Electricity Rates for Manufacturing Companies
Electricity for a manufacturing facility can be one of your larger overhead items.
According to the EIA Manufacturing Energy Consumption Survey (MECS) the industrial electricity sector consumes 32% of all energy in the US, much of that for manufacturing.
And within the manufacturing sector, 5 industries make up almost 80% of that energy usage. The most energy-intensive industries are: chemical manufacturing, petroleum and coal products, metals, food manufacturing and paper manufacturing.
But no matter what kind of manufacturing company you have, the commercial electricity rate you pay makes a difference in your bottom line.
Your electricity cost for your manufacturing operations will vary by:
- Whether your state has deregulated electricity
- Your load factor and demand
- Your management of your peak usage
That’s why working with a commercial energy broker for your electricity procurement makes sense.
Understanding the Electricity Bill for a Manufacturing Company
The electricity bill for your facility likely includes these three sections: Energy, Demand and Delivery. You can cut your electricity bill by controlling your energy costs and demand charges. And that’s where ElectricityPlans.com and our partnership with a leading energy consultant can help.
This is the price you pay per kilowatt hour (kWh) multiplied by your usage.
If you’re in a deregulated electricity market like Texas, Ohio, New York or Pennsylvania, you can shop for the best electricity rate for your manufacturing facility.
Cut your electricity rate for your manufacturing operations and you’ll lower your electricity bill.
This is the energy charge for the amount of electrical capacity you need.
It’s the maximum amount of kilowatts (kW) used during your highest usage during a 15 minute period within a given month. ($/kW).
Managing your peak demand can help lower these charges. Knowing when your utility measures peak demand can help you plan.
This covers the transmission and delivery of power to your business. Your local utility company’s delivery rates are approved by your state’s public utilities commission.
Your tariff and delivery fees depend on the type of meter, demand and volume of usage.
Delivery costs for a commercial electricity bill usually show all line items of the utility tariff.
How Much Electricity Does a Manufacturing Company Use?
Manufacturing facilities use 95.1 kilowatt-hours (kWh) of electricity and 536,500 Btu of natural gas per square foot each year, according to the EIA. Of course, this varies widely depending on the type of manufacturing company you have.
Benchmarking lets you evaluate your manufacturing energy performance, establish baselines and set improvement goals compared to similar manufacturing companies. You can benchmark your manufacturing facility’s energy usage with the EnergyStar energy performance indicators.
And knowing how you compare to similar facilities can help you decide if an energy audit is in order, in addition to an energy procurement strategy.
Our energy experts have worked with a variety of manufacturing companies, including organizations that produce automobile parts, aluminum, insulated foam, frozen food, batteries, printers, plastics, and more.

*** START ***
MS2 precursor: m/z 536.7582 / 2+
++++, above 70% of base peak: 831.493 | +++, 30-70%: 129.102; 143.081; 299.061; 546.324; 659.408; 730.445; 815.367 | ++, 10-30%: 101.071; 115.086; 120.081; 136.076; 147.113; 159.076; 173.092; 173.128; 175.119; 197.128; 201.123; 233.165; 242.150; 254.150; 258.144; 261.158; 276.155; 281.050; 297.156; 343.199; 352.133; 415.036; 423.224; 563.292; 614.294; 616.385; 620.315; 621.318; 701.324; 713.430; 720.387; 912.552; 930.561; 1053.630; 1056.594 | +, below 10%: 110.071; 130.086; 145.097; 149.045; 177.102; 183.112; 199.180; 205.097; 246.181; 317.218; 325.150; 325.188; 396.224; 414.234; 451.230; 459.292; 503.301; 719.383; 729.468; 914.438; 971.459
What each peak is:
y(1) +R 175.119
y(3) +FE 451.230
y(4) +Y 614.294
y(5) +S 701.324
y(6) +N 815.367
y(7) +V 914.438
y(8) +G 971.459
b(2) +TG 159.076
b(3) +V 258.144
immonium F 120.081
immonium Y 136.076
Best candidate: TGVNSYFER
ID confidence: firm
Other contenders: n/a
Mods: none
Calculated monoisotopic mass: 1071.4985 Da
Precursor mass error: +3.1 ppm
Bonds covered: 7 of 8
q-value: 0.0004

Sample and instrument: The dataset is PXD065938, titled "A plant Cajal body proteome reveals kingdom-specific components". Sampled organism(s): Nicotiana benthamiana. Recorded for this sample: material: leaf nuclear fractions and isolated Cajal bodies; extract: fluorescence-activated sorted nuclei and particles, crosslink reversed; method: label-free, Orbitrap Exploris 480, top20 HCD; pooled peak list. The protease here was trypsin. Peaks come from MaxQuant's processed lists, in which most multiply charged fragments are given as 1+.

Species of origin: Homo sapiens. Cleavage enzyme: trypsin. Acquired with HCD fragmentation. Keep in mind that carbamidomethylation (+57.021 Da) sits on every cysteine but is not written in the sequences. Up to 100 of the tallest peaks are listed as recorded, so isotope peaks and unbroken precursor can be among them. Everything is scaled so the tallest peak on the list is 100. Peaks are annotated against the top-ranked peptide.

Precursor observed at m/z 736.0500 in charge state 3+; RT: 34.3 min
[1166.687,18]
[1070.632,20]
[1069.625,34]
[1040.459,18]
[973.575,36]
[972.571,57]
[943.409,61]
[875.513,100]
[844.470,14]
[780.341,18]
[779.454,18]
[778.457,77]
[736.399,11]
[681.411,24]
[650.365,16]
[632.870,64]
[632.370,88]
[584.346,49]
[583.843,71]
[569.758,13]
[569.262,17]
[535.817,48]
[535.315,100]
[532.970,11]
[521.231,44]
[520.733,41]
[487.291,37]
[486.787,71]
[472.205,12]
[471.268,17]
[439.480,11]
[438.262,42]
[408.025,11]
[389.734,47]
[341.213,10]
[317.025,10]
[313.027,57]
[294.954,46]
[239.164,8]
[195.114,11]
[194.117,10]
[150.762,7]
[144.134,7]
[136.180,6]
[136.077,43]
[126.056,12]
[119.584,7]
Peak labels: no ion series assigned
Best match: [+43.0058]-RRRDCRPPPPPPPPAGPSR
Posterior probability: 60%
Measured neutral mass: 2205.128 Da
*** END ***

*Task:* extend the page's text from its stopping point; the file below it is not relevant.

And we know that understanding your electricity usage and getting the best electricity rate for your manufacturing business are the fastest ways to reduce your electricity spend.
How to Manage Electricity Costs in Manufacturing Facilities
If you want to reduce the electricity bill for your manufacturing facility, here are the top 8 ways to cut costs.
- Energy Audit. Invest in an energy audit to understand your current consumption and find efficiency opportunities.
- Demand. Coincident peak management, lowering your demand when overall demand systemwide is at its highest, can lower your bill for the next year.
- Demand Response. If you have flexible scheduling, your company can get paid by reducing energy consumption during peak periods.
- Monitor Idle Equipment. Power down any idle equipment between uses.
- Lighting. Replace discolored lighting fixtures to increase lighting output by up to 10%.
- HVAC. Monitor and maintain your HVAC system to ensure efficiency and scheduling.
- Negotiate Rates. Work with an energy broker to negotiate the lowest electricity rate and compare suppliers.
- Maintenance. Routine maintenance of your equipment extends its useful life and keeps it operating efficiently.
We have worked with manufacturing companies on energy audits, coincident peak management, demand response and procurement. We can help you improve your energy management.
Predominant Use Studies for Manufacturing – Tax Free Electricity
Most manufacturers can qualify for a sales tax exemption on electricity. To qualify, you must have a predominant use study that shows that a certain percentage of the power purchased for your business is used in processing, manufacturing, fabricating, or another nontaxable use.
The percentage requirements vary by state. But qualifying for a sales tax exemption can cut 5-10% (or more) from your bill depending on your location.
Manufacturers can qualify for sales tax exemptions in Texas, Connecticut, New York, Ohio and Pennsylvania, among others.